Redgrave's performance is a slow heartbreaker — Ruth yearns for simpler times, but only finds true kinship with someone unrelated to and unlike her. Thompson beams at Redgrave, her Margaret touched and troubled but also stirred. All Ruth's talk of domesticity — of the empty, unfashionable family home Howards End — awakens a longing in Margaret, a subtly revealed certainty that Helen's life of London lectures and discussion societies isn't all that she wants. (Thompson won an Oscar for her role.)
If you've not seen the film or read the novel, you might be jolted, several scenes after Ruth's death, at widower Henry Wilcox's awkward, out-of-nowhere marriage proposal to Margaret — and at her stunned acceptance. Rather than say yes, she tells him to write to her and backs slowly down the staircase away from him. Then, when he's gotten the wrong idea, she lets him approach and mushes her face to his for one of cinema's most strained smooches. The question of whether she loves him is never quite answered in the film, although the cautious warmth in later scenes between Thompson and Hopkins suggests that Margaret is getting more from the arrangement than wealth and stability.
Thompson is brilliant in some third-act confrontations with Hopkins, showing us how Margaret struggles to be the Schlegel she was and the Wilcox she's becoming — and how she has learned to anticipate and manage his moods and upper-class prejudices. She reveals, with the faintest hint of desperation, what Margaret has lost, but also that she hasn't sacrificed her strength, conviction, or even her independence.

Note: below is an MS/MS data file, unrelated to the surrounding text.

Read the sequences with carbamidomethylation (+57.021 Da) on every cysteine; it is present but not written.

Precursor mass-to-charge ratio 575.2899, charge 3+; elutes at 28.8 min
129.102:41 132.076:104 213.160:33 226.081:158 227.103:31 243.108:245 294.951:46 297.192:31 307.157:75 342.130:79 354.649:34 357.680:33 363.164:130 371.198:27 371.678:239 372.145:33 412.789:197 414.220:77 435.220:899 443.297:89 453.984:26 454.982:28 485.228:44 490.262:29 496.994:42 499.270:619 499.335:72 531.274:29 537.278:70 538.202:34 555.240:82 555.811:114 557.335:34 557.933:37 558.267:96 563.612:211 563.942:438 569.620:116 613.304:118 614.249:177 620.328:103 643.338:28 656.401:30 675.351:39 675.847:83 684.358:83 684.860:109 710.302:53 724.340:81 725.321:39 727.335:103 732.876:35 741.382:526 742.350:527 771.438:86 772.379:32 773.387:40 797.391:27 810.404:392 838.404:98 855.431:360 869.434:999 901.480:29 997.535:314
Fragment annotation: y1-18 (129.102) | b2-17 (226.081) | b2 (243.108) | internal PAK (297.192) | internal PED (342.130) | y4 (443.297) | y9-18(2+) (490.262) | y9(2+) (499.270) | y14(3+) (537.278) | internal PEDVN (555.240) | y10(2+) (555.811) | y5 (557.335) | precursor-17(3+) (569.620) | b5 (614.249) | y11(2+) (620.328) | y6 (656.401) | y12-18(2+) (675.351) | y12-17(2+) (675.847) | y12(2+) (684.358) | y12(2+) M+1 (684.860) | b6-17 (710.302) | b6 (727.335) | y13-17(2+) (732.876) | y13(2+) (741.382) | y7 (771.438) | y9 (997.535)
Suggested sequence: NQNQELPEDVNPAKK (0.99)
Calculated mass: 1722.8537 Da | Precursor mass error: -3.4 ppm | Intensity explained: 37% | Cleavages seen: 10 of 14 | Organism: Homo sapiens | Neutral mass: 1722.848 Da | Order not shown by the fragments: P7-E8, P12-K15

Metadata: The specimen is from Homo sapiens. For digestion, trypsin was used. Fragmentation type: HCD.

Helen, meanwhile, evolves offscreen, mostly, and we're not privy to her moment-to-moment thinking the way we are to Margaret's. Helen grows ever more rash and angry, lashing out at Henry in ways viewers might find satisfying. But she's stuck with the mother of all do-gooding naïf storylines, first advising that poor clerk to quit his job based on a tip from Henry, and then, when that advice proves terrible, dragging the clerk (and the older woman, played by Nicola Duffett, whom he charitably passes off as his wife) around England with her as she demands that Henry, soon to be her brother-in-law, make some kind of amends.
Just like real-life poor folks, Bast and his lady friend are not doing better than they were in '92. An early scene between them is straight-up terrible: She's the kind of fallen woman who, 30 years before Forster was writing, Victorian novelists would have packed off to Australia. In her first appearance, she tries to entice Leonard to bed with her, but the romantic young man — smitten with Helen, whom he just met via the umbrella imbroglio — insists on reading instead, as he's committed to improving herself. Eventually she prevails, but Ivory plays this capitulation as somehow tragic. One of the story’s most moving aspects is Margaret's ahead-of-her-time understanding that a sexual history doesn't damn a person. The most dated — and disappointing — failing of this Howards End is that every coupling it depicts or alludes to seems to strike the filmmakers as evidence of weakness rather than passion.
Still, though: The film remains an enticing, elegant pleasure, alive with light and talk. A recurring image throughout it is that of a lonely person gazing through a window, inside or out, at people on the other side enjoying fellowship and warmth — that's what watching this often feels like, especially in those rich, loose early episodes.